Allows control of a memory system. Most of the control is provided through translation tables held in memory. The ARM7TDMI processor does not include a memory management unit, but you can add one if required.


See Memory Management Unit.


See Program Counter.

Privileged mode

Any processor mode other than User mode. Memory systems typically check memory accesses from privileged modes against supervisor access permissions rather than the more restrictive user access permissions. The use of some instructions is also restricted to privileged modes.

Processor Status Register

See Program Status Register.

Program Counter

Register 15, the Program Counter, is used in most instructions as a pointer to the instruction that is two instructions after the current instruction.

Program Status Register

Contains some information about the current program and some information about the current processor. Also referred to as Processor Status Register.

Also referred to as Current PSR (CPSR), to emphasize the distinction between it and the Saved PSR (SPSR). The SPSR holds the value the PSR had when the current function was called, and which will be restored when control is returned.


See Program Status Register.


Read as zero.

Reduced Instruction Set Computer

A type of microprocessor that recognizes a lower number of instructions in comparison with a Complex Instruction Set Computer. The advantages of RISC architectures are:

  • they can execute their instructions very fast because the instructions are so simple

  • they require fewer transistors, this makes them cheaper to produce and more power efficient.

See Also Complex Instruction Set Computer.


See Reduced Instruction Set Computer.

Saved Program Status Register

The Saved Program Status Register which is associated with the current processor mode and is undefined if there is no such Saved Program Status Register, as in User mode or System mode.

See Also Program Status Register.


See Should Be One fields.


See Should Be Zero fields.

Should Be One fields

Should be written as one (or all ones for bit fields) by software. Values other than one produces unpredictable results.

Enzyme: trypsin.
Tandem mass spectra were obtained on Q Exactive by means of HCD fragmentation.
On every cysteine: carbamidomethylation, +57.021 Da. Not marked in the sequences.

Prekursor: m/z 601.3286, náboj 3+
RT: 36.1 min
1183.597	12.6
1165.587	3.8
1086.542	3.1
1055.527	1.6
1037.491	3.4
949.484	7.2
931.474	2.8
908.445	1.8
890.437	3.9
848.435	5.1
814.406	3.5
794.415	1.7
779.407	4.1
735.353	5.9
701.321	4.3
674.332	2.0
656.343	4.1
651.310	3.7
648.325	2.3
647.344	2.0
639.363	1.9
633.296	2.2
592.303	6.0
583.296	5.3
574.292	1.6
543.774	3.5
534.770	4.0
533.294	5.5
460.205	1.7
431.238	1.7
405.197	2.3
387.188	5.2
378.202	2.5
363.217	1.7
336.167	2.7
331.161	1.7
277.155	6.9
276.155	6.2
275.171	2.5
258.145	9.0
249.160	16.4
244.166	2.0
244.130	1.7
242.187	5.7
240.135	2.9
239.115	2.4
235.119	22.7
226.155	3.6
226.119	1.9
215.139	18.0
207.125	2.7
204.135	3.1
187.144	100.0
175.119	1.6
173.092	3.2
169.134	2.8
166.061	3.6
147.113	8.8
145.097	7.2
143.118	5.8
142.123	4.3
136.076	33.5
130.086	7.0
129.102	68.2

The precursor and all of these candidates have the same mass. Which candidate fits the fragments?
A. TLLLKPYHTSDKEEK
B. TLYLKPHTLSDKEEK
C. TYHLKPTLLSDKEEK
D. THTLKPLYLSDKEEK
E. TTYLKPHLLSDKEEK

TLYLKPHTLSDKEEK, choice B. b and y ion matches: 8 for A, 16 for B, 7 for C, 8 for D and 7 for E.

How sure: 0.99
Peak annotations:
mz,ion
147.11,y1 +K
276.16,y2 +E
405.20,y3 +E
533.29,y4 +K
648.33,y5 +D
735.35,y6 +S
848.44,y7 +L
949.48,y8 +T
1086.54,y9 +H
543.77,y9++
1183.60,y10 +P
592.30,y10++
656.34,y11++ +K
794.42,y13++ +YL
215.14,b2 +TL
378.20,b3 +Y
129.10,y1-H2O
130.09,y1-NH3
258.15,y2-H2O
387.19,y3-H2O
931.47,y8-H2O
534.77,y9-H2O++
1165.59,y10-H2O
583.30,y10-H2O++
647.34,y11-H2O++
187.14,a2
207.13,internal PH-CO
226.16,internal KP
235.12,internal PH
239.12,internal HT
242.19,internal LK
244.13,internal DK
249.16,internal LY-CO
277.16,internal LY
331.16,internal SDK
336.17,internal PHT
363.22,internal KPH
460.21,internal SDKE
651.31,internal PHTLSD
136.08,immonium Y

See Also Should Be Zero fields.

Should Be Zero fields

Should be written as zero (or all 0s for bit fields) by software. Values other than zero produce unpredictable results.

See Also Should Be One fields.

Software Interrupt Instruction

This instruction (SWI) enters Supervisor mode to request a particular operating system function.


See Saved Program Status Register.

Stack pointer

A register or variable pointing to the top of a stack. If the stack is full stack the SP points to the most recently pushed item, else if the stack is empty, the SP points to the first empty location, where the next item will be pushed.

Status registers

See Program Status Register.


See Stack pointer.


See Software Interrupt Instruction.


See Test access port.

Test Access Port

The collection of four mandatory and one optional terminals that form the input/output and control interface to a JTAG boundary-scan architecture. The mandatory terminals are TDI, TDO, TMS, and TCK. The optional terminal is nTRST.

Thumb instruction

A halfword which specifies an operation for an ARM processor in Thumb state to perform. Thumb instructions must be halfword-aligned.

Thumb state

A processor that is executing Thumb (16-bit) instructions is operating in Thumb state.


See Undefined.


Indicates an instruction that generates an undefined instruction trap.


See Unpredictable.


Means the result of an instruction cannot be relied upon. Unpredictable instructions must not halt or hang the processor, or any parts of the system.

Unpredictable fields

Do not contain valid data, and a value can vary from moment to moment, instruction to instruction, and implementation to implementation.


A location in the image that is monitored. If the value stored there changes, the debugger halts execution of the image.

See Also Breakpoint.